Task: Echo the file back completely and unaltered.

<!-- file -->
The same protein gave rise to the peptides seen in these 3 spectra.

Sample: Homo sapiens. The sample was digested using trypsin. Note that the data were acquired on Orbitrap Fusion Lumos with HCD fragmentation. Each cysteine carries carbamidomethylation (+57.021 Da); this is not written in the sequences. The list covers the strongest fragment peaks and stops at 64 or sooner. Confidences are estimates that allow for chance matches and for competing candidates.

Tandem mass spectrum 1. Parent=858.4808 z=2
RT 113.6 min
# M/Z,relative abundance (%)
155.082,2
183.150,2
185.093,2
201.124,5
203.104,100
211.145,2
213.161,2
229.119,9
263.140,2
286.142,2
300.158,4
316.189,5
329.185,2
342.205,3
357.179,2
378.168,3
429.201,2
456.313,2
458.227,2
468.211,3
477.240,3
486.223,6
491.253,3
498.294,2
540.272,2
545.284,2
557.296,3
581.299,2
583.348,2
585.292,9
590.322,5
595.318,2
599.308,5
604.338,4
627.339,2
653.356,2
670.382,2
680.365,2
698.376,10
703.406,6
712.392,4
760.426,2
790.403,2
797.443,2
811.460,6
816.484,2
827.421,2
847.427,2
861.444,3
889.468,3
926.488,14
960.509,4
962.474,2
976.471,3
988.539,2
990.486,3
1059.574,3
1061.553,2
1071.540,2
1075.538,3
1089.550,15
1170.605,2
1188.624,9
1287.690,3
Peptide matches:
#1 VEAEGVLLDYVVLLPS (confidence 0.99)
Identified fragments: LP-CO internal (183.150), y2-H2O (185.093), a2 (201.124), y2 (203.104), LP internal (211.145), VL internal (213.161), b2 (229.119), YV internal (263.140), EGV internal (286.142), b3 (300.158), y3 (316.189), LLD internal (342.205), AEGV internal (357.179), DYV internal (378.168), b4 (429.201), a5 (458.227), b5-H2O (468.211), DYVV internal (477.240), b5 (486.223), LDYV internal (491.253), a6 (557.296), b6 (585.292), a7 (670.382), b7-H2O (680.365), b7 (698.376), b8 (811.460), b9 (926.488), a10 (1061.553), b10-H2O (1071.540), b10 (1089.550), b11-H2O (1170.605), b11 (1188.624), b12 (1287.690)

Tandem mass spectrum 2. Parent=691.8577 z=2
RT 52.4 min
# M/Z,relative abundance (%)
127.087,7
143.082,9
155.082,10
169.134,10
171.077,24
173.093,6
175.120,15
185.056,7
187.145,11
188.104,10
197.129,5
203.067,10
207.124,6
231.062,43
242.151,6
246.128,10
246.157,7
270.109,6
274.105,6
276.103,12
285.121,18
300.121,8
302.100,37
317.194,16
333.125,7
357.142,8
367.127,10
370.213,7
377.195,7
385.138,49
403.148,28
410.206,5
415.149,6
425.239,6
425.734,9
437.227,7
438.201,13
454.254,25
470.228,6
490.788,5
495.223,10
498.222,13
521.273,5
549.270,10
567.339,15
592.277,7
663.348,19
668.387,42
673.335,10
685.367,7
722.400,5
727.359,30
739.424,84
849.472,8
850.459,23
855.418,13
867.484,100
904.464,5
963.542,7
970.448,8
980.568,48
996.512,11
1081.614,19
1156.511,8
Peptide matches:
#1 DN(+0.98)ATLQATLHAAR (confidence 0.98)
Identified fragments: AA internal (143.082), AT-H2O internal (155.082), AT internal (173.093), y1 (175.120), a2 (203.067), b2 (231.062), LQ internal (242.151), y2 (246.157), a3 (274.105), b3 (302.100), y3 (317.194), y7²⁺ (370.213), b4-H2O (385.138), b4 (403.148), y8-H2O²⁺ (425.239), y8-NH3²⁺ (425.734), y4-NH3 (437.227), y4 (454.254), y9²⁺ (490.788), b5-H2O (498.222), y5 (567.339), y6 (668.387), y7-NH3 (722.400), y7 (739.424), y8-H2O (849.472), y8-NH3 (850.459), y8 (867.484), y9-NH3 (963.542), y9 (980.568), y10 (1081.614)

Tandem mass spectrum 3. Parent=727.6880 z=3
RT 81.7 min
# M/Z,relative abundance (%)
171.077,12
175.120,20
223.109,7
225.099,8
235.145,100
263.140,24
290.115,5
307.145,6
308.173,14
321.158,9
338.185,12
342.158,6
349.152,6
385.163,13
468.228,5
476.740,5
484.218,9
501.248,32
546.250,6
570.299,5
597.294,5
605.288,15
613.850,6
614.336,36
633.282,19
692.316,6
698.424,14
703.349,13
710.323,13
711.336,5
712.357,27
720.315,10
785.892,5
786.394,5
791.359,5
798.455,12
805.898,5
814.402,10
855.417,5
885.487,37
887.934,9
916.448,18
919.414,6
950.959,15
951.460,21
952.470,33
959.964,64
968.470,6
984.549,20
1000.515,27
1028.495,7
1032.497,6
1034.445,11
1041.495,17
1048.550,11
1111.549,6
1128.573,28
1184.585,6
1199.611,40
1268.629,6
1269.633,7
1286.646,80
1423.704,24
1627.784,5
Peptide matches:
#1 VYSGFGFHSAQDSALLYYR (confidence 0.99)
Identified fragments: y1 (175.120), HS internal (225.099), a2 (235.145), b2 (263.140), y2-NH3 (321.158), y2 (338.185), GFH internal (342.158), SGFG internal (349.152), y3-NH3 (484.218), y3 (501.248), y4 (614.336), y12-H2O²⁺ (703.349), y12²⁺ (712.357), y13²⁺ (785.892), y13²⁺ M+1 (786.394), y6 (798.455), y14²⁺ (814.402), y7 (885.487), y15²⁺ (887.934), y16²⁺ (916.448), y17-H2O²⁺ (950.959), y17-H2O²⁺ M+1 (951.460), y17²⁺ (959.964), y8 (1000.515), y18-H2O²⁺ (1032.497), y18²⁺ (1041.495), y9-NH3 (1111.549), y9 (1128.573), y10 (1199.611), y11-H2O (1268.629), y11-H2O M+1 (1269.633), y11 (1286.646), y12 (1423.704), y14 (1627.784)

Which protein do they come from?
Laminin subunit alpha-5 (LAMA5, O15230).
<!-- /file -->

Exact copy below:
The same protein gave rise to the peptides seen in these 3 spectra.

Sample: Homo sapiens. The sample was digested using trypsin. Note that the data were acquired on Orbitrap Fusion Lumos with HCD fragmentation. Each cysteine carries carbamidomethylation (+57.021 Da); this is not written in the sequences. The list covers the strongest fragment peaks and stops at 64 or sooner. Confidences are estimates that allow for chance matches and for competing candidates.

Tandem mass spectrum 1. Parent=858.4808 z=2
RT 113.6 min
# M/Z,relative abundance (%)
155.082,2
183.150,2
185.093,2
201.124,5
203.104,100
211.145,2
213.161,2
229.119,9
263.140,2
286.142,2
300.158,4
316.189,5
329.185,2
342.205,3
357.179,2
378.168,3
429.201,2
456.313,2
458.227,2
468.211,3
477.240,3
486.223,6
491.253,3
498.294,2
540.272,2
545.284,2
557.296,3
581.299,2
583.348,2
585.292,9
590.322,5
595.318,2
599.308,5
604.338,4
627.339,2
653.356,2
670.382,2
680.365,2
698.376,10
703.406,6
712.392,4
760.426,2
790.403,2
797.443,2
811.460,6
816.484,2
827.421,2
847.427,2
861.444,3
889.468,3
926.488,14
960.509,4
962.474,2
976.471,3
988.539,2
990.486,3
1059.574,3
1061.553,2
1071.540,2
1075.538,3
1089.550,15
1170.605,2
1188.624,9
1287.690,3
Peptide matches:
#1 VEAEGVLLDYVVLLPS (confidence 0.99)
Identified fragments: LP-CO internal (183.150), y2-H2O (185.093), a2 (201.124), y2 (203.104), LP internal (211.145), VL internal (213.161), b2 (229.119), YV internal (263.140), EGV internal (286.142), b3 (300.158), y3 (316.189), LLD internal (342.205), AEGV internal (357.179), DYV internal (378.168), b4 (429.201), a5 (458.227), b5-H2O (468.211), DYVV internal (477.240), b5 (486.223), LDYV internal (491.253), a6 (557.296), b6 (585.292), a7 (670.382), b7-H2O (680.365), b7 (698.376), b8 (811.460), b9 (926.488), a10 (1061.553), b10-H2O (1071.540), b10 (1089.550), b11-H2O (1170.605), b11 (1188.624), b12 (1287.690)

Tandem mass spectrum 2. Parent=691.8577 z=2
RT 52.4 min
# M/Z,relative abundance (%)
127.087,7
143.082,9
155.082,10
169.134,10
171.077,24
173.093,6
175.120,15
185.056,7
187.145,11
188.104,10
197.129,5
203.067,10
207.124,6
231.062,43
242.151,6
246.128,10
246.157,7
270.109,6
274.105,6
276.103,12
285.121,18
300.121,8
302.100,37
317.194,16
333.125,7
357.142,8
367.127,10
370.213,7
377.195,7
385.138,49
403.148,28
410.206,5
415.149,6
425.239,6
425.734,9
437.227,7
438.201,13
454.254,25
470.228,6
490.788,5
495.223,10
498.222,13
521.273,5
549.270,10
567.339,15
592.277,7
663.348,19
668.387,42
673.335,10
685.367,7
722.400,5
727.359,30
739.424,84
849.472,8
850.459,23
855.418,13
867.484,100
904.464,5
963.542,7
970.448,8
980.568,48
996.512,11
1081.614,19
1156.511,8
Peptide matches:
#1 DN(+0.98)ATLQATLHAAR (confidence 0.98)
Identified fragments: AA internal (143.082), AT-H2O internal (155.082), AT internal (173.093), y1 (175.120), a2 (203.067), b2 (231.062), LQ internal (242.151), y2 (246.157), a3 (274.105), b3 (302.100), y3 (317.194), y7²⁺ (370.213), b4-H2O (385.138), b4 (403.148), y8-H2O²⁺ (425.239), y8-NH3²⁺ (425.734), y4-NH3 (437.227), y4 (454.254), y9²⁺ (490.788), b5-H2O (498.222), y5 (567.339), y6 (668.387), y7-NH3 (722.400), y7 (739.424), y8-H2O (849.472), y8-NH3 (850.459), y8 (867.484), y9-NH3 (963.542), y9 (980.568), y10 (1081.614)

Tandem mass spectrum 3. Parent=727.6880 z=3
RT 81.7 min
# M/Z,relative abundance (%)
171.077,12
175.120,20
223.109,7
225.099,8
235.145,100
263.140,24
290.115,5
307.145,6
308.173,14
321.158,9
338.185,12
342.158,6
349.152,6
385.163,13
468.228,5
476.740,5
484.218,9
501.248,32
546.250,6
570.299,5
597.294,5
605.288,15
613.850,6
614.336,36
633.282,19
692.316,6
698.424,14
703.349,13
710.323,13
711.336,5
712.357,27
720.315,10
785.892,5
786.394,5
791.359,5
798.455,12
805.898,5
814.402,10
855.417,5
885.487,37
887.934,9
916.448,18
919.414,6
950.959,15
951.460,21
952.470,33
959.964,64
968.470,6
984.549,20
1000.515,27
1028.495,7
1032.497,6
1034.445,11
1041.495,17
1048.550,11
1111.549,6
1128.573,28
1184.585,6
1199.611,40
1268.629,6
1269.633,7
1286.646,80
1423.704,24
1627.784,5
Peptide matches:
#1 VYSGFGFHSAQDSALLYYR (confidence 0.99)
Identified fragments: y1 (175.120), HS internal (225.099), a2 (235.145), b2 (263.140), y2-NH3 (321.158), y2 (338.185), GFH internal (342.158), SGFG internal (349.152), y3-NH3 (484.218), y3 (501.248), y4 (614.336), y12-H2O²⁺ (703.349), y12²⁺ (712.357), y13²⁺ (785.892), y13²⁺ M+1 (786.394), y6 (798.455), y14²⁺ (814.402), y7 (885.487), y15²⁺ (887.934), y16²⁺ (916.448), y17-H2O²⁺ (950.959), y17-H2O²⁺ M+1 (951.460), y17²⁺ (959.964), y8 (1000.515), y18-H2O²⁺ (1032.497), y18²⁺ (1041.495), y9-NH3 (1111.549), y9 (1128.573), y10 (1199.611), y11-H2O (1268.629), y11-H2O M+1 (1269.633), y11 (1286.646), y12 (1423.704), y14 (1627.784)

Which protein do they come from?
Laminin subunit alpha-5 (LAMA5, O15230).